We are once again hosting a Speakers’ Series discussion tomorrow, Tuesday, 3/1/2022 (yes, March is upon us!). I hope everyone can join us as we host a mini panel discussion about all things food security with Amy O’Neill Houck and Robbi Mixon.
It should be a lively discussion in light of the fact that the Alaska Food Policy Council’s 2022 Festival and Conference is a little over two weeks away (virtually, March 17-19th).
I am looking forward to this session, so I hope you will be able to join us either in person or virtually via Zoom!
There is always much to view and read during any Black History Month. However, I seem to have had more than my fair share of relevant articles and programming come across my various devices, so I thought I would share a portion of it with you, dedicated readers.
Initially, let me tease out and share a portion of reading lists that should take any reader the next 11 months to complete, compliments of Henry Louis Gates, Jr. :
1. “The Conjure Woman,” by Charles W. Chesnutt
2. “The Autobiography of an Ex-Colored Man,” by James Weldon Johnson
3. “Cane,” by Jean Toomer
4. “Their Eyes Were Watching God,” by Zora Neale Hurston
5. “Native Son,” by Richard Wright
6. “Invisible Man,” by Ralph Ellison
7. “Mumbo Jumbo,” by Ishmael Reed
8. “The Color Purple,” by Alice Walker
9. “The Bluest Eye,” by Toni Morrison (or “Sula,” “Song of Solomon,” or “Jazz”)
10. “At the Bottom of the River,” by Jamaica Kincaid
As you will undoubtedly note, this is a list of fiction; for non-fiction and other reading materials, as well as an in-depth interview with Gates, Jr., do check out David Remnick's interview in this special digital edition of The New Yorker.
Of course, one cannot mention Gates, Jr. without giving a hat tip to the excellent PBS series Finding Your Roots. This season is once again filled with amazing personal stories, unexpected twists, and history that is backed by rock solid receipts.
Since our Speakers' Series hosted Ann E. DeLong, a currently serving U.S. Department of State Special Assistant, I found this American Experience episode about three African-American diplomats completely eye opening.
Finally, for one of the most fascinating cultural history pieces ever to come down the celluloid pike, absolutely check out Riveted: The History of Jeans (also an American Experience episode). It weaves together African American history, the working class, and an iconic piece of clothing into an hour you should (if you are like me) not want to see end.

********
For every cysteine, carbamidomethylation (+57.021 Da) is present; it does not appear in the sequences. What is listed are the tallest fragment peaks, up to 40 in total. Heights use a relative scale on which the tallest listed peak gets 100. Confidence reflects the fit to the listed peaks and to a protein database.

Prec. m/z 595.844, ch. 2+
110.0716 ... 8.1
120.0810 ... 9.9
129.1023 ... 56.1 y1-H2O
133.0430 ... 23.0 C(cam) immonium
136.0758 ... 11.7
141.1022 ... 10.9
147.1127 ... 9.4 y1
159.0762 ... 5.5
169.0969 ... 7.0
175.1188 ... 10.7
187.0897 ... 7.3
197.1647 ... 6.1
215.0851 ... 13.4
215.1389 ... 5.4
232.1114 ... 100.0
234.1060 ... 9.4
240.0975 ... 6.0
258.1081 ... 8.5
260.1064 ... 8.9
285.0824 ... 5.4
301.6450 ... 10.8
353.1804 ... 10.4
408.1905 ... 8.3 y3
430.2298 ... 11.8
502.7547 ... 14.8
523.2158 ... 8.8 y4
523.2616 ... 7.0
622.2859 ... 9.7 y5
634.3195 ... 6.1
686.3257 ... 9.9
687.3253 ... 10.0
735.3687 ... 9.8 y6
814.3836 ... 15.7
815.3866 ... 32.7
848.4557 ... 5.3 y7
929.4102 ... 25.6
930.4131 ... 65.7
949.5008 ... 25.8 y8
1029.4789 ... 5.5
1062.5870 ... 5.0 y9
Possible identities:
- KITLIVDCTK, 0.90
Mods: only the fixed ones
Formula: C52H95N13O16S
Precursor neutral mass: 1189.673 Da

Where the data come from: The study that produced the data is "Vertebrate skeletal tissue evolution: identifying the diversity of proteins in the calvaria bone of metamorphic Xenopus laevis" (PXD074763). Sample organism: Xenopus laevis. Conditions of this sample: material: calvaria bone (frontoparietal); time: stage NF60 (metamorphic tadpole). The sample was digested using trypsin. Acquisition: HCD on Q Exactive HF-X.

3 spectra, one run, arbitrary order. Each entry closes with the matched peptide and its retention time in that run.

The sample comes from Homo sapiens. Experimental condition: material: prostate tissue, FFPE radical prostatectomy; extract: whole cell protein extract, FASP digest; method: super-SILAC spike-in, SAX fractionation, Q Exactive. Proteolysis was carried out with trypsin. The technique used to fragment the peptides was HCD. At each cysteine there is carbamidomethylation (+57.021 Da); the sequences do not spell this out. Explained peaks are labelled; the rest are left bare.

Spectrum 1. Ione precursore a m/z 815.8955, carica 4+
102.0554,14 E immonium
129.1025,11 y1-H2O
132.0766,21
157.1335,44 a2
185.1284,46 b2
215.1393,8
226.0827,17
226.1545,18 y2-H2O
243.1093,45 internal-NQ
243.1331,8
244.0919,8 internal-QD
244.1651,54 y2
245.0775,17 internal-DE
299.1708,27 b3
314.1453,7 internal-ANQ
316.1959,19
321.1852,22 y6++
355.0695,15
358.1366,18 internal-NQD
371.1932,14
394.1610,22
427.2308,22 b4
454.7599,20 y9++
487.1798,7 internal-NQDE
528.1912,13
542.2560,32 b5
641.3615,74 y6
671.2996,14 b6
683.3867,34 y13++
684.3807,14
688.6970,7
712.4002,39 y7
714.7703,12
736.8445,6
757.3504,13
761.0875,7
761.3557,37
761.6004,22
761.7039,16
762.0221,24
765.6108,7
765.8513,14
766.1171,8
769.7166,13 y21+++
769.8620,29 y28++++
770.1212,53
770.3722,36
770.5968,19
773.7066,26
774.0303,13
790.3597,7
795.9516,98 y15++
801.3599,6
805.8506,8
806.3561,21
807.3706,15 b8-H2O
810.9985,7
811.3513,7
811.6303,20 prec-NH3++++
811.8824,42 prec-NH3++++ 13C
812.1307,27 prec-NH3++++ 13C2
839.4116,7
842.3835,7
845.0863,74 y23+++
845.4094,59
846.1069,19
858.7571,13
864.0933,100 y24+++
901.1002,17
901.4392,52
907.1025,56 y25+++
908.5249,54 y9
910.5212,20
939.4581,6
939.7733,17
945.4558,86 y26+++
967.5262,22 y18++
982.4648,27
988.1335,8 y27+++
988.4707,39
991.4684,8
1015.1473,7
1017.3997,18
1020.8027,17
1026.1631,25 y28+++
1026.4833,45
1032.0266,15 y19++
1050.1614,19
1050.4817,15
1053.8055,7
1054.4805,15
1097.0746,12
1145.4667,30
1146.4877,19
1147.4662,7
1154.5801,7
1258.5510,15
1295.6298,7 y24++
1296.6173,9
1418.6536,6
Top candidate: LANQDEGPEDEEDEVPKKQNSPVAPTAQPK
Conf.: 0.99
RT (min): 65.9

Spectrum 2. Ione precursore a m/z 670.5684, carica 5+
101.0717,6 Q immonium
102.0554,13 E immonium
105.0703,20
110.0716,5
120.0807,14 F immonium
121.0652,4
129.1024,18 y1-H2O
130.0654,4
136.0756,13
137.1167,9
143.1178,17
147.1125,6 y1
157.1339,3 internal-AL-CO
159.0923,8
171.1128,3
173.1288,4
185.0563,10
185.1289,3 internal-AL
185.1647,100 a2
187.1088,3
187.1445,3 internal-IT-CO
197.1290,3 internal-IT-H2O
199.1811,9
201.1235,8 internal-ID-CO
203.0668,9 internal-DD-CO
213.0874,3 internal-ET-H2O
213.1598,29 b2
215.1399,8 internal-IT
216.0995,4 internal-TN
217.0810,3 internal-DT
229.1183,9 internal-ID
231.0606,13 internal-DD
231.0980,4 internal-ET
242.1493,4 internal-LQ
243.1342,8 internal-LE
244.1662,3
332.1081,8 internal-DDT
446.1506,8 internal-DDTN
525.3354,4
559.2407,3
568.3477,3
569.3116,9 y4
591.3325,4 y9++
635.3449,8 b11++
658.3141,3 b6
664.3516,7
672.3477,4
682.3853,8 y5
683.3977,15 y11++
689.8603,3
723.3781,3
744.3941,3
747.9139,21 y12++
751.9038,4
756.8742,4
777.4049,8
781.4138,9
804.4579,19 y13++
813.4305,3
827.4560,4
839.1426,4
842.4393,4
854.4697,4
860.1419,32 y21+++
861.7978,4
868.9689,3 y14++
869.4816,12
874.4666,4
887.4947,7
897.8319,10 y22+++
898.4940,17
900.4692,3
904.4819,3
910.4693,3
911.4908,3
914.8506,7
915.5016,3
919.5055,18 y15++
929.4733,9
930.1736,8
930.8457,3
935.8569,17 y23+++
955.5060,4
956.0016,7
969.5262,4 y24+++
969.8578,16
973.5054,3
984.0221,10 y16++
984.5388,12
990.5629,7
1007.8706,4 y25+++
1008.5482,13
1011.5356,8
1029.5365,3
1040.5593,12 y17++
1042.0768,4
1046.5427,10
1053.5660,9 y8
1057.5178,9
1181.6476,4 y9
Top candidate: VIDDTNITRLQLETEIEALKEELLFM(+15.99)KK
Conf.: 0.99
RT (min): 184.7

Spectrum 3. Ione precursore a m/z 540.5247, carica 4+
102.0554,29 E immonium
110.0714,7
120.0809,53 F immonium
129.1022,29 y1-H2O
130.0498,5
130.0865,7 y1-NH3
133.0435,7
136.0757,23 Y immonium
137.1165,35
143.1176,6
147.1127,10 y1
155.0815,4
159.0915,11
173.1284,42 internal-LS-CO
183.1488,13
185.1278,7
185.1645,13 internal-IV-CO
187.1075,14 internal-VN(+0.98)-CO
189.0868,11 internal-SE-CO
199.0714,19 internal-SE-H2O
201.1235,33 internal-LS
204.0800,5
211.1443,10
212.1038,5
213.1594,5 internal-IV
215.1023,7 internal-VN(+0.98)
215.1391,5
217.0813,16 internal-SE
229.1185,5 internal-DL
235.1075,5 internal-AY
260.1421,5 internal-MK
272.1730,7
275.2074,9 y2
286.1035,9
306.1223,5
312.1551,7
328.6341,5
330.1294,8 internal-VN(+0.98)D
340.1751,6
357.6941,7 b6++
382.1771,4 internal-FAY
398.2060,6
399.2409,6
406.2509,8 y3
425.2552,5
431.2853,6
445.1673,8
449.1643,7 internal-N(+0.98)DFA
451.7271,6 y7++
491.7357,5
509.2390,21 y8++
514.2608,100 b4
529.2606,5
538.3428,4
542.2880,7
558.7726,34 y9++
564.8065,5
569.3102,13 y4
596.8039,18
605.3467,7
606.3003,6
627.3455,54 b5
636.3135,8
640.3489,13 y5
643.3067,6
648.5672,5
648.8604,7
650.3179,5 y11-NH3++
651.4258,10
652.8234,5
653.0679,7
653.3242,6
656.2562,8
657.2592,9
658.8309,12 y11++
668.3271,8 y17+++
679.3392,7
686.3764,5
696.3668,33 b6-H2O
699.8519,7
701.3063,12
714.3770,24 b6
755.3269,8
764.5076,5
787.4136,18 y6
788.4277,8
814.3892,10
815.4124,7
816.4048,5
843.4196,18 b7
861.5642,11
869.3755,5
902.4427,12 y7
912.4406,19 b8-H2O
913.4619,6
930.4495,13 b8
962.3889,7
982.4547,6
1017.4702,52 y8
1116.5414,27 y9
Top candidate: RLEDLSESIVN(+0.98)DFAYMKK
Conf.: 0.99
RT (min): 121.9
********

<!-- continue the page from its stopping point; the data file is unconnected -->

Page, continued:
Finally, here in Alaska, 2021 service participants earned in excess of $1 million in Segal education awards. Putting aside the community-building and other soft skill aspects of service toward which so many volunteers gravitate, this is one of the biggest tangible benefits of national service. I would be equally interested to see data on those members who took advantage of the federal competitive hiring exemption upon service completion, as it is yet another measure of service commitment.
As we come out of this year's early recruitment for full-year positions (we will commence another one in late spring in anticipation of a mid-August start date), it is clear that no matter how sluggish national service recruitment may be across the country, Alaska, and specifically Fairbanks, remains a strong place to flex community service muscle and learn about a corner of the country where the food scene is great, and weather conditions (it currently is 5 degrees Farenheit!) serve as their own extreme sport.
Caitlin served as a community outreach volunteer at the Fairbanks Children's Museum from February 2021 to December 2021. Throughout her time there, Caitlin was able to work alongside museum staff to continue providing quality educational & outreach opportunities to Fairbanks families, even in the middle of a global pandemic which presented many challenges. She ended her service time at the museum inspired by the unique and resilient Fairbanks community, as well as with a feeling of gratitude for her time spent at the Fairbanks Children's Museum with the amazing team of people there who are always dreaming up big dreams for the families of Fairbanks. Caitlin has relocated to Denver, CO where she has started a new position at the U.S. Department of Housing & Urban Development.